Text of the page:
Unlike the previously mentioned, a sense of rootlessness or not belonging can be conveyed as part of an adoptee point of view, yet even these fall short. While perhaps particular to an adoptee, they are not exclusive. So what the hell are we talking about when we say, “adoptee perspective?” And why am I even thinking about this?

I suppose it’s because recent events have forced me to ask myself some hard questions. The recent scandal and subsequent closing of adoptions from Việt Nam, the blog exchange between Kevin Minh Allen and Adam Theodore, recent events in my personal life, and some less than stellar experiences with adoptees and people from the media have all thrown me for a loop. I guess it’s going to take me a while to get my bearings.

There is a new term that’s floating around out there – TRAmbiguity. It was originally coined by TRA writer Bryan Thao Worra. Any number of definitions might be assigned to this term but I prefer to think of it as: a behavior and/or state of being specific (though not exclusive) to transracial adoptees that allows them to remain undefined – ambiguous. The reason I use “TRAmbiguity” is because I am a TRA and that is how I chose to define my existence based on my experience as a transracial adoptee.

I believe living between races and cultures has allowed me to fine-tune my diplomatic skills down to an art-form. That’s not to say I wasn’t sincere. The lens through which I see the world is very gray. At first, I considered TRAmbiguity as more of a tool, but have since come to accept it as a state of existence through which I’ve learned to navigate. There didn’t seem to be a lot of choice in the matter – not if I wanted to avoid getting stuck in the polarized world in which society says we should live. Vietnamese or American? White or Asian? For or against? Pro or anti? Who’s side are you on, anyway?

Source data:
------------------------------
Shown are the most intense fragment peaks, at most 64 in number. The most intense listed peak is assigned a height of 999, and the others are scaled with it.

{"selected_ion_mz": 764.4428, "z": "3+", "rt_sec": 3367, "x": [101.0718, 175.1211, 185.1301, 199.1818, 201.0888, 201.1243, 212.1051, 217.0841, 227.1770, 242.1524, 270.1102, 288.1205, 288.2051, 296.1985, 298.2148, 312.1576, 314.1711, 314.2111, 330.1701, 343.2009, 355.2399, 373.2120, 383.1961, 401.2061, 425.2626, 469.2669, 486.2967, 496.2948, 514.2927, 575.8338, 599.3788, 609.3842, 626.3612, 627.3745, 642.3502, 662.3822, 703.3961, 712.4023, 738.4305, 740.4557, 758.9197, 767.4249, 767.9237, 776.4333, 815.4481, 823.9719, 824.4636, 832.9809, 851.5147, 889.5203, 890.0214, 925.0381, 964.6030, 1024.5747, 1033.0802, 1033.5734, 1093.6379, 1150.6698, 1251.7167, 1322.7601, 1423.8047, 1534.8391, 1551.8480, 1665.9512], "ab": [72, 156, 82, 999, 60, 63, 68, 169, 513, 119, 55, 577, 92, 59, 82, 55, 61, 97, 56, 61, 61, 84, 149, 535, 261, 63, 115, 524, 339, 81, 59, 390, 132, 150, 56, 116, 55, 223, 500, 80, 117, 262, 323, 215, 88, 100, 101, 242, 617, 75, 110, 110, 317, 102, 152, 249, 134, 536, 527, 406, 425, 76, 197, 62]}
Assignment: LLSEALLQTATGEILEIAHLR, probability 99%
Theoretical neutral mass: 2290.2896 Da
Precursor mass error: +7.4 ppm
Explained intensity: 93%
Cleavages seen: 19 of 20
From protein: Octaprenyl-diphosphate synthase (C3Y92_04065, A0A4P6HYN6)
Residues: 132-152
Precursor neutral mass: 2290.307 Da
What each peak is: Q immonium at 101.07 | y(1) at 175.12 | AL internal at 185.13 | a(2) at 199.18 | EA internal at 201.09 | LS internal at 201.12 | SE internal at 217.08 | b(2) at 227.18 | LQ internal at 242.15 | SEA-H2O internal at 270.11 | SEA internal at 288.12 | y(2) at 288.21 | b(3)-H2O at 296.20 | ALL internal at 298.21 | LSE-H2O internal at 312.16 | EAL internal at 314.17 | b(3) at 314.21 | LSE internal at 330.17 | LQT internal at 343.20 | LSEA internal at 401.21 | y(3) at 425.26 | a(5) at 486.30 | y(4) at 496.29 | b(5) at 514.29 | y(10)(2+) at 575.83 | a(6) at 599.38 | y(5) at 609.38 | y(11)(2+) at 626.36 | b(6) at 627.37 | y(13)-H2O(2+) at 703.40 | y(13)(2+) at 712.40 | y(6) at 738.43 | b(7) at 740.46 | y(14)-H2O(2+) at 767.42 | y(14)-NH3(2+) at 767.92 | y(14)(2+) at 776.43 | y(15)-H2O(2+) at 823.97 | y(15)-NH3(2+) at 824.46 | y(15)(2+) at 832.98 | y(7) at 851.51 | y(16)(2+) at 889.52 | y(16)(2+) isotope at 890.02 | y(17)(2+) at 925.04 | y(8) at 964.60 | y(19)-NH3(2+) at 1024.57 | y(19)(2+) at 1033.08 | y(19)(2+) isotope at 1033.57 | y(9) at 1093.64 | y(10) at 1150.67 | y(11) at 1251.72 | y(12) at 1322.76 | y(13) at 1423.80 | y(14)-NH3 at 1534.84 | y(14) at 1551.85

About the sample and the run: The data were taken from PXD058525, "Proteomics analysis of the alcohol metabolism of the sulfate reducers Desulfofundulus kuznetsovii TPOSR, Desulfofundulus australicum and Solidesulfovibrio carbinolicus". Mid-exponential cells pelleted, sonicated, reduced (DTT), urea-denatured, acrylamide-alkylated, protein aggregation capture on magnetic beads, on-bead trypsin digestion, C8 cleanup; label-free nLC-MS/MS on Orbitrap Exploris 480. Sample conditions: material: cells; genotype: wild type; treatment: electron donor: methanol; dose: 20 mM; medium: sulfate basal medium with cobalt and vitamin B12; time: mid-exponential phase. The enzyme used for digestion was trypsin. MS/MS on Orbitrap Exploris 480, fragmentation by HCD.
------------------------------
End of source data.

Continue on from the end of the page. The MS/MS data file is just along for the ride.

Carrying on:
The nebulousness of TRAmbiguity becomes problematic when faced with situations where I’ve felt pressure to pick a “side” or take a stand on some issue. Sometimes that pressure is internal, sometimes it’s external and at other times, both. The pressure I exert on myself is much easier to manage as I understand its source. The external pressure, however, is outside my control. Dealing with it can be tricky. Of course, one would think neither should matter as long as one is true to oneself, but it’s rarely that simple.

A recent example could be the recent accusations of corruption and subsequent closing of adoptions from Việt Nam. I voiced my concerns quite loudly questioning whether it was wise to continue allowing adoptions from my birth country. In fact, I did feel it was prudent not to until things were sorted out.

Some could interpret that as a stance against adoptions from Việt Nam, against international adoption or adoption period. Yet all the while, I supported Ethica’s efforts to try and ensure that pending and any future adoptions from Việt Nam remained ethical. Some could interpret that as a my being for adoptions from Vietnam, for international adoption and/or adoption period. Both interpretations would have been wrong as I have never expressed either opinion and truly cannot think in such binary terms about adoption or anything else. Support, criticism or outright opposition to one thing need not imply generalized support or opposition to another.

Likewise, choosing to embrace one’s ambiguity need not prevent adoptees from taking strong stands on issues important to them. Support for open records and adoptee rights, pushing for stronger support for birth families, exposing corruption and abusive adoption practices and being critical of ones own adoption or adoption itself should not imply that one is against adoption as a whole.